And being thus frighted swears a prayer or two

And sleeps again. This is that very Mab

That plaits the manes of horses in the night

And bakes the elflocks in foul sluttish hairs,

elflocks=hair treated by elves (matted)

slutttish=dirty

Which once untangled, much misfortune bodes.

bodes=foretells

This is the hag, when maids lie on their backs,

That presses them and learns them first to bear

learns=teaches

bear=bear children

Making them women of good carriage.

This is she—

 

MERCUTIO

She is the fairies' midwife, and she comes

In shape no bigger than an agate stone

On the forefinger of an alderman,

Drawn with a team of little atomi

Over men’s noses as they lie asleep.

Her wagon spokes made of long spinners' legs,

The cover of the wings of grasshoppers,

Her traces of the smallest spider’s web,

Her collars of the moonshine’s watery beams,

Her whip of cricket’s bone, the lash of film,

Her wagoner a small gray-coated gnat,

Not half so big as a round little worm

Pricked from the lazy finger of a maid.

Her chariot is an empty hazelnut

Made by the joiner squirrel or old grub,

Time out o' mind the fairies' coachmakers.

And in this state she gallops night by night

Through lovers' brains, and then they dream of love;

On courtiers' knees, that dream on curtsies straight;

O'er lawyers' fingers, who straight dream on fees;

O'er ladies' lips, who straight on kisses dream,

Which oft the angry Mab with blisters plagues,

Because their breaths with sweetmeats tainted are.

Sometime she gallops o'er a courtier’s nose,

And then dreams he of smelling out a suit.

And sometime comes she with a tithe-pig’s tail

Tickling a parson’s nose as he lies asleep,

Then he dreams of another benefice.

Sometime she driveth o'er a soldier’s neck,

And then dreams he of cutting foreign throats,

Of breaches, ambuscadoes, Spanish blades,

Of healths five fathom deep, and then anon

Drums in his ear, at which he starts and wakes,

And being thus frighted swears a prayer or two

And sleeps again. This is that very Mab

That plaits the manes of horses in the night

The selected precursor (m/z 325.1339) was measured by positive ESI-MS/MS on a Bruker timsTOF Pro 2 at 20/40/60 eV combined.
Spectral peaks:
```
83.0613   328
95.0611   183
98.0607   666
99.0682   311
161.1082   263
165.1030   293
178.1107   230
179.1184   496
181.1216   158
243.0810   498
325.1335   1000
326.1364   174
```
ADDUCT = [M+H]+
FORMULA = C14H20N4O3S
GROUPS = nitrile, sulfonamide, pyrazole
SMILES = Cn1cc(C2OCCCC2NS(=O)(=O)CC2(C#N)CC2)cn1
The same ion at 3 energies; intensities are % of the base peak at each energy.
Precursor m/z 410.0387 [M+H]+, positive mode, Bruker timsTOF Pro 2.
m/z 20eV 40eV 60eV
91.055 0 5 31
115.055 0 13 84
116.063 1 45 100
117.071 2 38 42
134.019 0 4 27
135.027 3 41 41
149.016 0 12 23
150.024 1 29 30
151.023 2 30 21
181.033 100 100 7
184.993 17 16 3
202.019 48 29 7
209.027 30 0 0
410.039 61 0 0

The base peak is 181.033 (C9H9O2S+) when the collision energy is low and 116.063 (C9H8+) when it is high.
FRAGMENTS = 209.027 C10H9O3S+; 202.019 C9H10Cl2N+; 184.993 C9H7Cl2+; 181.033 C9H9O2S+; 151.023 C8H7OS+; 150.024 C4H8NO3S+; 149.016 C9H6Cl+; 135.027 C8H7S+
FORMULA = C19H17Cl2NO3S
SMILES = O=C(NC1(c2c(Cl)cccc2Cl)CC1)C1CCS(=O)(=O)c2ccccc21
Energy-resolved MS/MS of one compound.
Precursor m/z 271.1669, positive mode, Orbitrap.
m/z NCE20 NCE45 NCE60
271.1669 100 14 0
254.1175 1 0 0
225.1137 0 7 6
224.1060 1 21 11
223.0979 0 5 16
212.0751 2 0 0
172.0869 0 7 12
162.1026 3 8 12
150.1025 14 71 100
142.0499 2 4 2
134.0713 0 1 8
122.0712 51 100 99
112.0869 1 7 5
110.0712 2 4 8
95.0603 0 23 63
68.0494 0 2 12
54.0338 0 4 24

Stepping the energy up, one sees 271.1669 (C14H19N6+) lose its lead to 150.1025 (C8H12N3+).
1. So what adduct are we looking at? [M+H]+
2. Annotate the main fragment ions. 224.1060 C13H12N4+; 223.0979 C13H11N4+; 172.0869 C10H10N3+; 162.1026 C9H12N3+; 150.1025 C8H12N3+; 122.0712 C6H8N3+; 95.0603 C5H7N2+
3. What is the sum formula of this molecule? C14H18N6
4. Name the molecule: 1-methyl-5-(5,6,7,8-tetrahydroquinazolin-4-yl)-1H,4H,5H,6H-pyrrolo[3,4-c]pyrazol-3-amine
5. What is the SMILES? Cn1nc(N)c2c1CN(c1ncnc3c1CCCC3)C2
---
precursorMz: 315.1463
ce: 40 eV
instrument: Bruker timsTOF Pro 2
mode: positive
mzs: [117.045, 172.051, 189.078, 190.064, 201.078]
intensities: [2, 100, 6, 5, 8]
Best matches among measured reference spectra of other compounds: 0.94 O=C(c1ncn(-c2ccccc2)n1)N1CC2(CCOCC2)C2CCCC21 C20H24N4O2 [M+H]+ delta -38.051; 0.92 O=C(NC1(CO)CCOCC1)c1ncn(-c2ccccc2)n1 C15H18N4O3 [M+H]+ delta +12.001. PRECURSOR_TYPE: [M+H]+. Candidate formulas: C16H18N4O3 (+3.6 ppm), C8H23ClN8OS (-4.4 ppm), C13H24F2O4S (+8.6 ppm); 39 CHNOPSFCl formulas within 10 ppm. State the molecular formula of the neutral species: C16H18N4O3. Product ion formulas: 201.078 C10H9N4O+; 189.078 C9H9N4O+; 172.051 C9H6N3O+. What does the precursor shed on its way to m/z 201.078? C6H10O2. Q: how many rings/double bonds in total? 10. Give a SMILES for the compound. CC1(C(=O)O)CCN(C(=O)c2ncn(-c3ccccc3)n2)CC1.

And bakes the elflocks in foul sluttish hairs,

Which once untangled, much misfortune bodes.

This is the hag, when maids lie on their backs,

That presses them and learns them first to bear

Making them women of good carriage.

This is she—

 

 

ROMEO

   Peace, peace, Mercutio, peace!

Thou talk’st of nothing.

 

ROMEO

   Peace, peace, Mercutio, peace!

Thou talk’st of nothing.

 

MERCUTIO

     True, I talk of dreams,

Which are the children of an idle brain,

Begot of nothing but vain fantasy,

Which is as thin of substance as the air

And more inconstant than the wind, who woos

Even now the frozen bosom of the north,

And, being angered, puffs away from thence,

Turning his face to the dew-dropping south.

 

MERCUTIO

     True, I talk of dreams,

Which are the children of an idle brain,

Begot of nothing but vain fantasy,

Which is as thin of substance as the air

And more inconstant than the wind, who woos

Even now the frozen bosom of the north,

And, being angered, puffs away from thence,

Turning his face to the dew-dropping south.

 

BENVOLIO

This wind you talk of, blows us from ourselves.

from outselves=off our course

Supper is done, and we shall come too late.

 

BENVOLIO

This wind you talk of, blows us from ourselves.

Supper is done, and we shall come too late.

 

ROMEO

I fear too early, for my mind misgives

misgives=has misgivings that

Some consequence yet hanging in the stars

Shall bitterly begin his fearful date

fearful date=fearsome appointment

With this night’s revels, and expire the term

expire=end

Of a despisèd life closed in my breast

By some vile forfeit of untimely death.

vile forfeit=contemptible defeat

But he that hath the steerage of my course,

Direct my sail. On, lusty gentlemen.

 

ROMEO

I fear too early, for my mind misgives

Some consequence yet hanging in the stars

Shall bitterly begin his fearful date

With this night’s revels, and expire the term

Of a despisèd life closed in my breast

By some vile forfeit of untimely death.

But he that hath the steerage of my course,

Direct my sail. On, lusty gentlemen.

 

BENVOLIO

Strike, drum.

 

BENVOLIO

Strike, drum.

 

March about the stage and exeunt

March about the stage and exeunt